Protect your pets. Heartworm prevention is better than cure

Richard Dinnen - Queensland Editor |

Pic: Ally the dog at the Animal Care and Adoption Centre, where staff are seeing a rise in heartworm in impounded dogs

A significant rise of heartworm disease in dogs has been detected in the north of the state, with the local council urging dog owners to take action.

Townsville City Council said there’s been an alarming rise in heartworm cases in dogs coming to its Animal Care and Adoption Centre, and it wants people to help prevent the potentially deadly disease.

Councillor Maurie Soars said up to 30 per cent of unprotected dogs in north Queensland had heartworm.

“We’re seeing an alarming lack of heartworm prevention in the animals that end up in our care.

“Sadly, impounded animals that are heartworm positive are often euthanased, due to the health risks and cost of the extensive, long treatment.

“Heartworm is contagious, and the health of other community members’ pets must also be considered when dogs are adopted into new homes.

“This is an avoidable outcome. A pet is part of the family, so make sure your dog is checked over by a vet and that heartworm prevention is made a priority in your home.”

Heartworm is a parasite, spread by mosquitos. The worms live in the hearts and lungs of infected dogs. Infection can lead to heart failure and death in severe cases.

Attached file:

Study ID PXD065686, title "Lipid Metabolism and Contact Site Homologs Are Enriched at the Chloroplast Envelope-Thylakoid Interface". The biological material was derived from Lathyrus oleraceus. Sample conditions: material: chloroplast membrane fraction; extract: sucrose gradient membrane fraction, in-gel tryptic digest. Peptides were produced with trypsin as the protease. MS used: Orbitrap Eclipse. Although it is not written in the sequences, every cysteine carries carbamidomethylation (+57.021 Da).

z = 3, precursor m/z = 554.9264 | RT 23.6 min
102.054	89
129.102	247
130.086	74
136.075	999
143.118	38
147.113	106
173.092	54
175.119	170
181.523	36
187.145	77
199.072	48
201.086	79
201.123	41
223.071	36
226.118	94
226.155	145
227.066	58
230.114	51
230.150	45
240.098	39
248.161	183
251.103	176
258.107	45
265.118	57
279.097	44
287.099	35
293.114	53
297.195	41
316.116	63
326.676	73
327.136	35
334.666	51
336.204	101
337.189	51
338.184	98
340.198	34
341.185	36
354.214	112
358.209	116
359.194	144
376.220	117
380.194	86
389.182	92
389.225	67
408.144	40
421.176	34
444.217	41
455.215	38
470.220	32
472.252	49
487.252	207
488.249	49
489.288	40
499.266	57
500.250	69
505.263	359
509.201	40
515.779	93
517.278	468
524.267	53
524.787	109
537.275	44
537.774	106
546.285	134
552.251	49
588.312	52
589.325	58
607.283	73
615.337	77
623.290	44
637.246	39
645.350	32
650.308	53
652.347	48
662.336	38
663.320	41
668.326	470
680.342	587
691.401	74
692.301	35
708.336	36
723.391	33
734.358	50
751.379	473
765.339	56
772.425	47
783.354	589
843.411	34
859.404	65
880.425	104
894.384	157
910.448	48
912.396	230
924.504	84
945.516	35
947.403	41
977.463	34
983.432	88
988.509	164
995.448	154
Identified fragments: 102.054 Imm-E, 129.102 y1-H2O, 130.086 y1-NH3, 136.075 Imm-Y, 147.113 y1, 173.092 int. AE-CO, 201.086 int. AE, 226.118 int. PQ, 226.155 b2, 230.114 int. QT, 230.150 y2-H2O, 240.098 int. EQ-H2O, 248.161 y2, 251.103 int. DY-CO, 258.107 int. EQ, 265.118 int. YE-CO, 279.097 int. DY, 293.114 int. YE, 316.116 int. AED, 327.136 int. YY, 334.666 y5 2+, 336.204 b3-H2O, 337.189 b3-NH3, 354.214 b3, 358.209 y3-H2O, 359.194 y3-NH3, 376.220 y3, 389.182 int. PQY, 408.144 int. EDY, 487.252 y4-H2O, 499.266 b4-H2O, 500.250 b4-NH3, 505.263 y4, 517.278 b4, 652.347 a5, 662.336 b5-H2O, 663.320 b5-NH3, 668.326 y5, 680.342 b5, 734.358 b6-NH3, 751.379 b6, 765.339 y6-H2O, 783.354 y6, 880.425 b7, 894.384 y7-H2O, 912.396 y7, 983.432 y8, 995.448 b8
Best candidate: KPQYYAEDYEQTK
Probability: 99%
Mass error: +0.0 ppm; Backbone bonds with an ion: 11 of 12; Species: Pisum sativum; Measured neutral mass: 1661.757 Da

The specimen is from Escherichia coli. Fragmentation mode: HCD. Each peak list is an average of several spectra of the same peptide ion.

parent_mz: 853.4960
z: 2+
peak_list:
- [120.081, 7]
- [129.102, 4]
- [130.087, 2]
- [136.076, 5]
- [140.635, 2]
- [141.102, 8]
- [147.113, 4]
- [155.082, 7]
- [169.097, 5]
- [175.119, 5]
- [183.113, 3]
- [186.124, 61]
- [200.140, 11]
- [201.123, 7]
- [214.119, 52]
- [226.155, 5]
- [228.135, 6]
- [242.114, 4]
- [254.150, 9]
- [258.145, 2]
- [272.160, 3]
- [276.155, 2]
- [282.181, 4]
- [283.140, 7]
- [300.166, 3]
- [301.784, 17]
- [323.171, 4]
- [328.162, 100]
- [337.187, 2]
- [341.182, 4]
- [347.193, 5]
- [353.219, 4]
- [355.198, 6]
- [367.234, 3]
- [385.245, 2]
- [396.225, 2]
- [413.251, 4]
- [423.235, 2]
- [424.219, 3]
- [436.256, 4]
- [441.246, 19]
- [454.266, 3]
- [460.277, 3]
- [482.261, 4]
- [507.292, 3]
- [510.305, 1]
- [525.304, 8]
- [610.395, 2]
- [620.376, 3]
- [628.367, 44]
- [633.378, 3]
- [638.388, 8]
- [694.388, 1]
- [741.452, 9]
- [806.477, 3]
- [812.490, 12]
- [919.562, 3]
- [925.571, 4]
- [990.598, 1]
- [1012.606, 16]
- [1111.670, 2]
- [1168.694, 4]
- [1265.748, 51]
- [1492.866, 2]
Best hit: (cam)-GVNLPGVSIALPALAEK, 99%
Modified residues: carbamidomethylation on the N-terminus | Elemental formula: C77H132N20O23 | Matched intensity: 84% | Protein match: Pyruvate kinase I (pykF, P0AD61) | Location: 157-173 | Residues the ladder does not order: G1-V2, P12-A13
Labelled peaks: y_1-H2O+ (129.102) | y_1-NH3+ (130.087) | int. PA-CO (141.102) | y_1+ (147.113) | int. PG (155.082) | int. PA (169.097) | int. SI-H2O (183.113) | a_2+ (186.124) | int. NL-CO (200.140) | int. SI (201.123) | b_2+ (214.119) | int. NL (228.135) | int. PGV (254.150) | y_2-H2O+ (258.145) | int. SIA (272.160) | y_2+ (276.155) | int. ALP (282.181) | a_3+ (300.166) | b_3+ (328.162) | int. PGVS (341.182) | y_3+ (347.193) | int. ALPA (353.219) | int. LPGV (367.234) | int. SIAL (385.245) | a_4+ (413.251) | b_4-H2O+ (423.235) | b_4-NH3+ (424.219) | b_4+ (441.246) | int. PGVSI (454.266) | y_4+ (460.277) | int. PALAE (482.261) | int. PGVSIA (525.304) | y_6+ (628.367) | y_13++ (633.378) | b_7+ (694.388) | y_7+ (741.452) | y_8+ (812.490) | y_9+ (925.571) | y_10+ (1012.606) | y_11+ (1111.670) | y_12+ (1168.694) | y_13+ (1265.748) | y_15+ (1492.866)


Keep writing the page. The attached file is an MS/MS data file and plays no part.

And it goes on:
Councillor Soars said it’s possible to treat heartworm disease, but prevention is a better, more affordable option.

“Heartworm infections can be treated by vets, but the process can take many months, with multiple courses of potentially toxic drugs.

“Costs can reach thousands of dollars and there’s potential for side-effects to the treatment, including death in rare cases.”

Deception Bay and Ipswich, in the south-east, and Mackay, Townsville and  Cairns are areas where cases can occur year-round.

In the past, heartworm was thought only to occur in tropical and subtropical coastal regions, but it has become more prevalent in southern parts of Australia.

More than 30 species of animals can be infected, including cats, foxes, ferrets, sea lions and, in extremely rare cases, humans.

In dogs, symptoms of heartworm include lethargy, loss of energy when exercising, bleeding from the nose, coughing or difficulty breathing, weight loss, sudden collapse, or increased thirst.

 There are several heartworm prevention options. Ask your veterinarian for the latest advice.